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Early macrophage and cytokine response during the growth of immunogenic and non-immunogenic murine tumors

Item Type:Article
Title:Early macrophage and cytokine response during the growth of immunogenic and non-immunogenic murine tumors
Creators Name:Kisseleva, E. and Becker, M. and Lemm, M. and Fichtner, I.
Abstract:Very little data exist on the mechanisms of innate immunity during the first days after syngeneic tumor inoculation. Nonspecific macrophage reaction precedes the development of specific immune response and is important for further tumor growth and stroma formation. We investigated two lymphoma cell lines of the same origin, differing in immunogenicity: non-immunogenic parental strain P388 and its highly immunogenic subline P388/adria. Early systemic inflammatory response resulted in the enhancement of nitric oxide (NO) and superoxide production by peritoneal macrophages which was at a maximum on the first day after s.c. tumor inoculation and was observed in mice bearing either of these tumors independently of immunogenicity. It was followed by a transient elevation of the serum levels of pro-inflammatory cytokines: TNF-α IL-6. In order to evaluate the role of inflammatory response, vaccinations with lethally irradiated lymphoma cells were performed. After two weekly injections, the mice were challenged s.c. with live tumor cells of the same subline. Effective vaccination with P388/adria lymphoma cells induced retardation of tumor growth in parallel with down-regulation of peritoneal macrophage activity and abrogation of serum cytokine release. Non-effective immunization with P388 cells influenced neither tumor growth nor macrophage functions and cytokine level. Thus, a positive correlatlon was found between down-regulation of the inflammatory response and inhibition of tumor growth. We suppose that, in efficiently immunized mice, special mechanisms exist which are responsible for down-regulation of the inflammatory reaction. Macrophage products may facilitate tumor cell survival by preventing apoptosis or participate in the activation of tumor neoangiogenesis. Suppression of these activities may serve as an important tool for the inhibition of tumor growth at the early stages of malignant transformation.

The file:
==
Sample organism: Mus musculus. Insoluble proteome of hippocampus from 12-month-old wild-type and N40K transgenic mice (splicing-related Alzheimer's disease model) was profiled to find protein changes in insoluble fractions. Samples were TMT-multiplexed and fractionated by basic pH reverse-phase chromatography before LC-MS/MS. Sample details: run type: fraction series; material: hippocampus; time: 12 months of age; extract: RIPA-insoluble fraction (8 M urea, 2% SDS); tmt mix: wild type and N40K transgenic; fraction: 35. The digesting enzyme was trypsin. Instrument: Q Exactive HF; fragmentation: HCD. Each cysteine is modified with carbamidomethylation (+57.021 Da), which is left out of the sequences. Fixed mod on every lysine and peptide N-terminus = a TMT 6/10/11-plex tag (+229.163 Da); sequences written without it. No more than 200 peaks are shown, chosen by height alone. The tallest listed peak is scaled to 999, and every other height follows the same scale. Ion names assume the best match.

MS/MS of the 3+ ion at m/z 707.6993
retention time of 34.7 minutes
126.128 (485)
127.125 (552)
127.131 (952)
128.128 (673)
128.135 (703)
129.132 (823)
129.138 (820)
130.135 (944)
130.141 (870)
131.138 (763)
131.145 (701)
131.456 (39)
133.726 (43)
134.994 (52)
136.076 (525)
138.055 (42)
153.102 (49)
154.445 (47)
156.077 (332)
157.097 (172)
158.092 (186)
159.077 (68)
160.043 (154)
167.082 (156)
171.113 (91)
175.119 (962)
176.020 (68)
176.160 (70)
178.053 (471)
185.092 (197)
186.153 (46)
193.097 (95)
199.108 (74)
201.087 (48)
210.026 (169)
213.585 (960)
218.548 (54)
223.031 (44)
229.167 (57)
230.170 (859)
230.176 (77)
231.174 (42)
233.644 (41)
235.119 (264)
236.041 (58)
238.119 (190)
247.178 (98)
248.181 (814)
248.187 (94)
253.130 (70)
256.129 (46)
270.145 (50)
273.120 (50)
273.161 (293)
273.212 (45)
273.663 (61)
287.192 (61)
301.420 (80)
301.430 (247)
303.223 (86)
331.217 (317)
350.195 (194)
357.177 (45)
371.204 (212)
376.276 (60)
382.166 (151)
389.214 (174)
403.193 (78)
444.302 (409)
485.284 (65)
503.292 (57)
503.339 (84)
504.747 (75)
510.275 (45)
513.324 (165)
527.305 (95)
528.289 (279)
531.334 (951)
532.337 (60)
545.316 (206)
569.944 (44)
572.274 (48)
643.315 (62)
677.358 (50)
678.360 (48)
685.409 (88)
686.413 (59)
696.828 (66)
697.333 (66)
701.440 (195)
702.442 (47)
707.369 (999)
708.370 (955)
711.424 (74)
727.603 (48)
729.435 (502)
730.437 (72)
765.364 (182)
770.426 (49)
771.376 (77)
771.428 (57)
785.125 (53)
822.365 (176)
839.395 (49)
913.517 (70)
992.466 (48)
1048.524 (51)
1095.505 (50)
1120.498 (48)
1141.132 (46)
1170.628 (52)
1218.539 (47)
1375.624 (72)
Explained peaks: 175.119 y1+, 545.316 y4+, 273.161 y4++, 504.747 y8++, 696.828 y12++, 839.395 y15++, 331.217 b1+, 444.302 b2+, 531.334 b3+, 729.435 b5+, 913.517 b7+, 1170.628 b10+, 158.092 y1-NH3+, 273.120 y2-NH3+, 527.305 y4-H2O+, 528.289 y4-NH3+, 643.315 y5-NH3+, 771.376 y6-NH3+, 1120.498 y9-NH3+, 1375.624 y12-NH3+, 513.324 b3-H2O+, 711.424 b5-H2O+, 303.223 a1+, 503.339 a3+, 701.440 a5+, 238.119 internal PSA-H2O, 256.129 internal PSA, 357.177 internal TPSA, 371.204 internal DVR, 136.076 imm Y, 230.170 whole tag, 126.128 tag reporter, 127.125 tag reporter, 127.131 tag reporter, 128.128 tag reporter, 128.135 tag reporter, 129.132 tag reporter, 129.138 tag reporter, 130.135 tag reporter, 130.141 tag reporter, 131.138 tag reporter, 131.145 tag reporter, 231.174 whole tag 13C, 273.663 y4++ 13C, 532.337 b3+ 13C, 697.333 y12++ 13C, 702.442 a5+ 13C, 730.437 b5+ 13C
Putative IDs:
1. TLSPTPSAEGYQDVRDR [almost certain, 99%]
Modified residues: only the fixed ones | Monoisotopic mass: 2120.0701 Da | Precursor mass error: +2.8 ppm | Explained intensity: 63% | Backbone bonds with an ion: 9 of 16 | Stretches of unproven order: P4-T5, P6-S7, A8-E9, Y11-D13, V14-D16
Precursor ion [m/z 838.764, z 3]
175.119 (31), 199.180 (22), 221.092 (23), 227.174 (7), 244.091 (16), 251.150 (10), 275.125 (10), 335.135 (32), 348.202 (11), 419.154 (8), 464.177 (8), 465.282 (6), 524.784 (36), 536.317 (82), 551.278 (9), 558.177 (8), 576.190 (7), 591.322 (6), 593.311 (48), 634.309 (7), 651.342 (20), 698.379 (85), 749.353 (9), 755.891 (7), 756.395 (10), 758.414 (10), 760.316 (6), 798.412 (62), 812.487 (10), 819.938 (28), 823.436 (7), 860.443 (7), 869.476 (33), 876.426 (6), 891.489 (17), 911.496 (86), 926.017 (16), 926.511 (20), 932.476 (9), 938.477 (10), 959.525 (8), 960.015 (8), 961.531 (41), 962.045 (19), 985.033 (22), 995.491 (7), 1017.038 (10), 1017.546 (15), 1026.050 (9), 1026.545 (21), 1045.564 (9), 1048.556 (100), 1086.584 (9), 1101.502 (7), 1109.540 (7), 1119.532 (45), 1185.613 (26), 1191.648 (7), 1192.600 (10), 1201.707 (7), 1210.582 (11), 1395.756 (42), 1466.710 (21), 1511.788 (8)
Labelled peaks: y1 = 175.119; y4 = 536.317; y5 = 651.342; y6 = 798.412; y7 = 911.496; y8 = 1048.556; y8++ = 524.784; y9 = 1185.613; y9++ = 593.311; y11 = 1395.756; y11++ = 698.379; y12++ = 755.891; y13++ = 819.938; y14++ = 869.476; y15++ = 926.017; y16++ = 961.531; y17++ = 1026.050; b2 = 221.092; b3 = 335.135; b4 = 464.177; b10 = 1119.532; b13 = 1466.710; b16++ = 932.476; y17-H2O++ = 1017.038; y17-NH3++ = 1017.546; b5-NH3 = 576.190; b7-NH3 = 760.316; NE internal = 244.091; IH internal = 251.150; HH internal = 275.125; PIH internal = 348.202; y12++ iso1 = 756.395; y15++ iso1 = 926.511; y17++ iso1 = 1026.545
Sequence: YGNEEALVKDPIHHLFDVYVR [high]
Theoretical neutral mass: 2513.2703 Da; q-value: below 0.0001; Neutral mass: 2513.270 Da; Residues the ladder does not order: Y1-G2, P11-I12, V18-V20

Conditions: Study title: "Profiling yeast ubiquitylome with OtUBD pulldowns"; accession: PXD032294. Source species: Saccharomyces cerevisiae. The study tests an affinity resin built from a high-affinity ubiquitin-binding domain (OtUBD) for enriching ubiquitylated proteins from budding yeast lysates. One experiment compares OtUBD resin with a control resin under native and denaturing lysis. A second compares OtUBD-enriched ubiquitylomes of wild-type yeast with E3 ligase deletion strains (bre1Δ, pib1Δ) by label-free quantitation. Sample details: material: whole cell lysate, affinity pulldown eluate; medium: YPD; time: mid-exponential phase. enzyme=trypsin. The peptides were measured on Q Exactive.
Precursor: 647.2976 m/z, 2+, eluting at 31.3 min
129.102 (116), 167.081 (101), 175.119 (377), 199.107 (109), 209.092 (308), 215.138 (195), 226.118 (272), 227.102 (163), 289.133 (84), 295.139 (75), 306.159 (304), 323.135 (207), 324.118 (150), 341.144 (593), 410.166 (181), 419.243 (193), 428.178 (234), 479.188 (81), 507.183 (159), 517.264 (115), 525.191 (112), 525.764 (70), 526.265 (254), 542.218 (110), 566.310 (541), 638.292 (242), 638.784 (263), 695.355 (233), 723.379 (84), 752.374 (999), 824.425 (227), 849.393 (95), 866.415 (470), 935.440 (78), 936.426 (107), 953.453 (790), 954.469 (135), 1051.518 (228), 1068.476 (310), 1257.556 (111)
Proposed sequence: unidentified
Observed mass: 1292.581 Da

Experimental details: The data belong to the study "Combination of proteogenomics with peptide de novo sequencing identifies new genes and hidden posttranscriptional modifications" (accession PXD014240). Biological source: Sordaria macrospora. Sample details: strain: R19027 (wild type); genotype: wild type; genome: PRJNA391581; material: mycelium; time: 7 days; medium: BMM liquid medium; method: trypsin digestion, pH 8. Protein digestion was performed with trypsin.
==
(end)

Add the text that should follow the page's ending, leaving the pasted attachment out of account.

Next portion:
Keywords:Cytokines, Immunogenicity, Macrophages, Murine Lymphomas, Animals, Mice
Source:Anticancer Research
Page Range:3477-3484
Date:1 January 2001
PubMed:View item in PubMed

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